“The timing is right to have another higher education debate, one that we haven’t had since 1972, one that we need to have to ensure that 10 years from now there will be student aid in the system,” Alexander said. “So there is indeed an urgency in this topic. There’s urgency in developing solutions.”
The public forums build on the Department of Education’s outreach activities already underway. Since the president’s announcement in August of a new college affordability and value plan, U.S. Secretary of Education Arne Duncan and department officials have participated in events across the country to hear suggestions and concerns. Officials have traveled to Los Angeles, Boston, Chicago and Washington, D.C., to speak with groups like the American Association of State Colleges and Universities; the Historically Black Colleges and University Presidents’ Board of Advisors; the American Council on Education; independent college groups in Massachusetts and California; and more.
“We cannot sustain the American promise, especially for those who have historically not benefited from it, if we don’t solve this problem,” Shelton said.
Alexander participated in the American Association of State Colleges and Universities, where he presided over a presidential forum on “Ratings, Quality and Educational Innovation: A Conversation with Martha Kanter.” Alexander also presented on “President Obama’s Proposal and Reauthorization of the Higher Education Act” at the 126th annual meeting of the Association of Public Land Grant Universities in Washington, D.C., Nov. 10-12.
“The urgency of tackling what we’re doing in higher education has never been more important,” Alexander said. “We now have the federal government very involved and concerned about this issue, as they should be.”
In addition to the hosting the forums, the Department of Education will continue to participate in outreach events like roundtable discussions, town hall conversations and meetings with key stakeholders.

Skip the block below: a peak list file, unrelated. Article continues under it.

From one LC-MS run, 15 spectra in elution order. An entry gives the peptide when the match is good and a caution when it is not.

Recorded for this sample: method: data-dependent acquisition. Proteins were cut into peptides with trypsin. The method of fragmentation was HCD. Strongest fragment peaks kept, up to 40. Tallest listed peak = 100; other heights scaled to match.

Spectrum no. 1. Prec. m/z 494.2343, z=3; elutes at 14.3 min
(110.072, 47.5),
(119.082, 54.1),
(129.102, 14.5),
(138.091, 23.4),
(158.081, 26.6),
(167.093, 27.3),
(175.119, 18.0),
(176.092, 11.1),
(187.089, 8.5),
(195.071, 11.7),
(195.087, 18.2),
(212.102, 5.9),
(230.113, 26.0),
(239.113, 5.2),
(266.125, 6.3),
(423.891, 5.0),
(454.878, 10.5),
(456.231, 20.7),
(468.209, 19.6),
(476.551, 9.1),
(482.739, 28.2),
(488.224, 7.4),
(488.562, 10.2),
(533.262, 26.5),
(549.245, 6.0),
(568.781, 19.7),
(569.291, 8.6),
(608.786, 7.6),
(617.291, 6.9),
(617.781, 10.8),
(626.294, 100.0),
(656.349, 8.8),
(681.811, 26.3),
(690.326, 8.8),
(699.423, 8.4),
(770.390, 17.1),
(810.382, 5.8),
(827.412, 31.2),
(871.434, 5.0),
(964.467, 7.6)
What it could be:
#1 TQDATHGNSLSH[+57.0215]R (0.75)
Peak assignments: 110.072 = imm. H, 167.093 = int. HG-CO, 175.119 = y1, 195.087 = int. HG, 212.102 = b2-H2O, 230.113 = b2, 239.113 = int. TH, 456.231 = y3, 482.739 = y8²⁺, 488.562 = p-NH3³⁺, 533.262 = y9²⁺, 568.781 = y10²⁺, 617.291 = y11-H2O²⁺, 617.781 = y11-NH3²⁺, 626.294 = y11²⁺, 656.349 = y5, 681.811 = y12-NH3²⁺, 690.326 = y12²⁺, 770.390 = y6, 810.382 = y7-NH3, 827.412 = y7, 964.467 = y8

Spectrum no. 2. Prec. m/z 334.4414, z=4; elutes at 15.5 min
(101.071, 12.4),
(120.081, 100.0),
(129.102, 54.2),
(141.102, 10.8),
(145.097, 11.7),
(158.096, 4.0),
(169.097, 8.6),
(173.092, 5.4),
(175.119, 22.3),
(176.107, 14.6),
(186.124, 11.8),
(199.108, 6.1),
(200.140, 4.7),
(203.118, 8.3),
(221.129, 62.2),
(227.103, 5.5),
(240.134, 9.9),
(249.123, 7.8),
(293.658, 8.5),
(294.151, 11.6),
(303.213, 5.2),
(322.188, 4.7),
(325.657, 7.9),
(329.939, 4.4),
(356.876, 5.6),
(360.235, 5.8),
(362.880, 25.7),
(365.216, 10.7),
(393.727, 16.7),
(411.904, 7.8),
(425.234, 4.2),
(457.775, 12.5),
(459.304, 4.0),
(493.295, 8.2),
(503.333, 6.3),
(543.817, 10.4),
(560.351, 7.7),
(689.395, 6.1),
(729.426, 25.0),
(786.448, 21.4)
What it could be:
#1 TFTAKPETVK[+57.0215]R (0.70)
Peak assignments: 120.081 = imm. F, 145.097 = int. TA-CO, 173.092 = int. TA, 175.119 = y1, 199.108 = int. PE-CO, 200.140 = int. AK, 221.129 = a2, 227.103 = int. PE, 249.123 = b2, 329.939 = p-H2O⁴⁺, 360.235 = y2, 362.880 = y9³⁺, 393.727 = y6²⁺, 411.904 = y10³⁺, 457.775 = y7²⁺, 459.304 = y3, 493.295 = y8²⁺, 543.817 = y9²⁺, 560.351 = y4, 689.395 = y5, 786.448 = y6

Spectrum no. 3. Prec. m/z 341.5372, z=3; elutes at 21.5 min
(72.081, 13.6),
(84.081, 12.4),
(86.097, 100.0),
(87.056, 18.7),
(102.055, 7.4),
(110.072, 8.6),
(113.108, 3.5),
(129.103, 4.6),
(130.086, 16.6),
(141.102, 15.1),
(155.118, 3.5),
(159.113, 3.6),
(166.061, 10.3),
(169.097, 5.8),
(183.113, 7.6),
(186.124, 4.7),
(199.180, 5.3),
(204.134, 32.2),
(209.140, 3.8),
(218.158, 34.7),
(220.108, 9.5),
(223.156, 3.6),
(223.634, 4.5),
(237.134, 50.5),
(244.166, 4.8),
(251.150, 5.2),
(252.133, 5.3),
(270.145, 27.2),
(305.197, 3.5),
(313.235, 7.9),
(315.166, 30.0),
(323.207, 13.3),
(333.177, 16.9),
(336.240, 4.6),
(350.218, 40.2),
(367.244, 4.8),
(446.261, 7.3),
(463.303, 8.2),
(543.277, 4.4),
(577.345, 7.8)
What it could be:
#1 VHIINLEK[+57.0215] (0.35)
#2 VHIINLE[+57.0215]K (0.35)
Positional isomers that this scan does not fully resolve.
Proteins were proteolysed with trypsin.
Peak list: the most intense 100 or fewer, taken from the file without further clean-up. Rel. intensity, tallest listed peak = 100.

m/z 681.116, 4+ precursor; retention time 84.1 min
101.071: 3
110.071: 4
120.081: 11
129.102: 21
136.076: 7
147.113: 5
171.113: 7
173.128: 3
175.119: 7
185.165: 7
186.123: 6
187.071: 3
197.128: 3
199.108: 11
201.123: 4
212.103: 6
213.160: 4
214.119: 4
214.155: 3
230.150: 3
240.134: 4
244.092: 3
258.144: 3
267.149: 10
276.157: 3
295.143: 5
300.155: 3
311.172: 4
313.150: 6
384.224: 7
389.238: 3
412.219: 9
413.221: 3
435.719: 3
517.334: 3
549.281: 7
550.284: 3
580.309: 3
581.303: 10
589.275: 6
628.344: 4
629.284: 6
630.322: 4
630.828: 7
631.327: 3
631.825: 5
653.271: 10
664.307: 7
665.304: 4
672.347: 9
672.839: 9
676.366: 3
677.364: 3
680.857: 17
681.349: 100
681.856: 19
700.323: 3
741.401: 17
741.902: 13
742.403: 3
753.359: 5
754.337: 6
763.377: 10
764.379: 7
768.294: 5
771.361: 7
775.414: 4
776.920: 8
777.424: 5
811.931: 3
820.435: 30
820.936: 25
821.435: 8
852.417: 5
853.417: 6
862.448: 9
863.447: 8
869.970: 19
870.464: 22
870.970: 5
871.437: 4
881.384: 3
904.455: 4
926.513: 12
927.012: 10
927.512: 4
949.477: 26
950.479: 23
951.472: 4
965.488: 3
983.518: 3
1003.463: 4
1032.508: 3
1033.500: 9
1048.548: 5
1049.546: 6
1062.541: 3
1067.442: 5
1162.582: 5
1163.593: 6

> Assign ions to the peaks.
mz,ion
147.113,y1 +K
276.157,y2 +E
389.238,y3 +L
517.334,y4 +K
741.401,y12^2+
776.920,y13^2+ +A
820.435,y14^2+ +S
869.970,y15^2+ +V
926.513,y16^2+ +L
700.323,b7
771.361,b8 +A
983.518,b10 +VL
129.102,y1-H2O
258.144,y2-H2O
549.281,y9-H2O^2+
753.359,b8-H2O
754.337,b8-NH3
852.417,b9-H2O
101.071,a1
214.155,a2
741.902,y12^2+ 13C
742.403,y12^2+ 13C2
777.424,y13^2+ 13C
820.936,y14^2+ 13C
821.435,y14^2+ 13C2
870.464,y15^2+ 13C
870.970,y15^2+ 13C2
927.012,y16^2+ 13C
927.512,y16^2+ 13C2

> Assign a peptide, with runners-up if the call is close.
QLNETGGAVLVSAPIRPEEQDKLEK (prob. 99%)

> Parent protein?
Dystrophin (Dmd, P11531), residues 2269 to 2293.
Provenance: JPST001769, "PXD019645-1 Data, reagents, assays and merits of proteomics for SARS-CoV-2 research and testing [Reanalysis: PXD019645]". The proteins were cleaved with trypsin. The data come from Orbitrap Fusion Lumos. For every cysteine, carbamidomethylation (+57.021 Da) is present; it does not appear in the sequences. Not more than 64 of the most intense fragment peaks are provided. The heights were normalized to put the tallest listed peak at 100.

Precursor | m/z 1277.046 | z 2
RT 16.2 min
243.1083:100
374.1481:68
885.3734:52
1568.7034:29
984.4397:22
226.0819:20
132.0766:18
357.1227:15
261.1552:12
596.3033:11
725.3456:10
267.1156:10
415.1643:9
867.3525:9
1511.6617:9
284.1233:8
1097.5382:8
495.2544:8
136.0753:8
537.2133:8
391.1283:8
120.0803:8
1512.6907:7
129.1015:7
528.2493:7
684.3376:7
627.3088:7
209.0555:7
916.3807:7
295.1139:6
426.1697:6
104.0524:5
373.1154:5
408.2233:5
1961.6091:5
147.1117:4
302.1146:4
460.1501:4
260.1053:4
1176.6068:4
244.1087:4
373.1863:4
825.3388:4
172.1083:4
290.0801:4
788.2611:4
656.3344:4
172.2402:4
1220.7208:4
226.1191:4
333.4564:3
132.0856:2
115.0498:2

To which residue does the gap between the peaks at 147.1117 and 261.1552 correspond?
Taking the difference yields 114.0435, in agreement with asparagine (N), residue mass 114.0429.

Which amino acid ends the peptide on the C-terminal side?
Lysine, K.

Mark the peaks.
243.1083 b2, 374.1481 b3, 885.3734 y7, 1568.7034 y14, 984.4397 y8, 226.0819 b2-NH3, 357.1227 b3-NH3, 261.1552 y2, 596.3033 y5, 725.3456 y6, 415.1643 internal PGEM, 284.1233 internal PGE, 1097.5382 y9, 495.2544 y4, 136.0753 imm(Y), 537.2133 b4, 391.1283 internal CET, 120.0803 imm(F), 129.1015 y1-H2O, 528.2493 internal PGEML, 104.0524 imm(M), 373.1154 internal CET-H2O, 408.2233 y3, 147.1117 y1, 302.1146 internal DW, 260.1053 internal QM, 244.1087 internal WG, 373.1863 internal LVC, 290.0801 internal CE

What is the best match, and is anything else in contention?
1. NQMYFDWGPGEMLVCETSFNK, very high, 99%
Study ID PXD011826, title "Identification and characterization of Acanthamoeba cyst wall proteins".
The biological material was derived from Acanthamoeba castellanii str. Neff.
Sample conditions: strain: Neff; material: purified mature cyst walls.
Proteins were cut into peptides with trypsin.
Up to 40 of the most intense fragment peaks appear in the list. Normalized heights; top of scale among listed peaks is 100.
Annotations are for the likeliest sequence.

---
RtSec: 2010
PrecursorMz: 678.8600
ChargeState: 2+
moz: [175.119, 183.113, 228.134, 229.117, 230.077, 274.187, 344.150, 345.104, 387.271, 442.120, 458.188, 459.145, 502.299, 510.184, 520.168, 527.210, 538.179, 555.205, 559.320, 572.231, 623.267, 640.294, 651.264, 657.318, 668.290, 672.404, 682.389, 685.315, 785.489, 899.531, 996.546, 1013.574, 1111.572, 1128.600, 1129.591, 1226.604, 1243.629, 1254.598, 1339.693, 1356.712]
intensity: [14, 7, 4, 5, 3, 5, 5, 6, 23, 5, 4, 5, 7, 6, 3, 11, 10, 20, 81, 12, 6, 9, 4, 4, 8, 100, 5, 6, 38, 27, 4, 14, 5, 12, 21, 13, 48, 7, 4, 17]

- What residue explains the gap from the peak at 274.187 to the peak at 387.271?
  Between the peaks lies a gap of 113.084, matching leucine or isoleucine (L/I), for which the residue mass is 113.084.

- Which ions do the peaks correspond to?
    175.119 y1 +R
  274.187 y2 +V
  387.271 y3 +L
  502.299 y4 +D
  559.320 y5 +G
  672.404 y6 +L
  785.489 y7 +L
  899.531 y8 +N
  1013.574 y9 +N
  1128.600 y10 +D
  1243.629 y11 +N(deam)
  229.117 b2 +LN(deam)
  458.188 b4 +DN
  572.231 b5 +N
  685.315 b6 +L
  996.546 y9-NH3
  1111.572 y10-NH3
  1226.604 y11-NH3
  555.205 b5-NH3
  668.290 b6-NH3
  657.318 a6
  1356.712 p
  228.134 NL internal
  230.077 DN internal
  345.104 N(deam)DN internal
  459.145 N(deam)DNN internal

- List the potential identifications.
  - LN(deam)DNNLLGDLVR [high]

In the coming weeks, the department will also formally ask data experts and researchers to weigh in on the college ratings system through an RFI. Early next year, the department will host a technical symposium where external experts can engage in further discussion and deliberate on these issues in greater depth. The department will then publish a summary of the recommendations that were developed as a result of the RFI and the symposium, as well as other resources identified by external experts participating in the symposium, on the department’s college affordability and completion website, www.ed.gov/college-affordability. The department will use the feedback it receives to inform the development of proposed college rating metrics, which it will share in the spring for public comment.
For those who were unable to attend the forums in person, their ideas may also be submitted online, by sending an email to email@example.com, or by mail to the U.S. Department of Education headquarters in Washington, D.C. Transcripts from the open forums will be made available on the department’s college affordability and completion website, www.ed.gov/college-affordability, shortly after each event. More information on the president’s plan to improve college value and affordability is available on this site, as well as additional details on upcoming open forums, town hall meetings, and roundtable discussions across the country.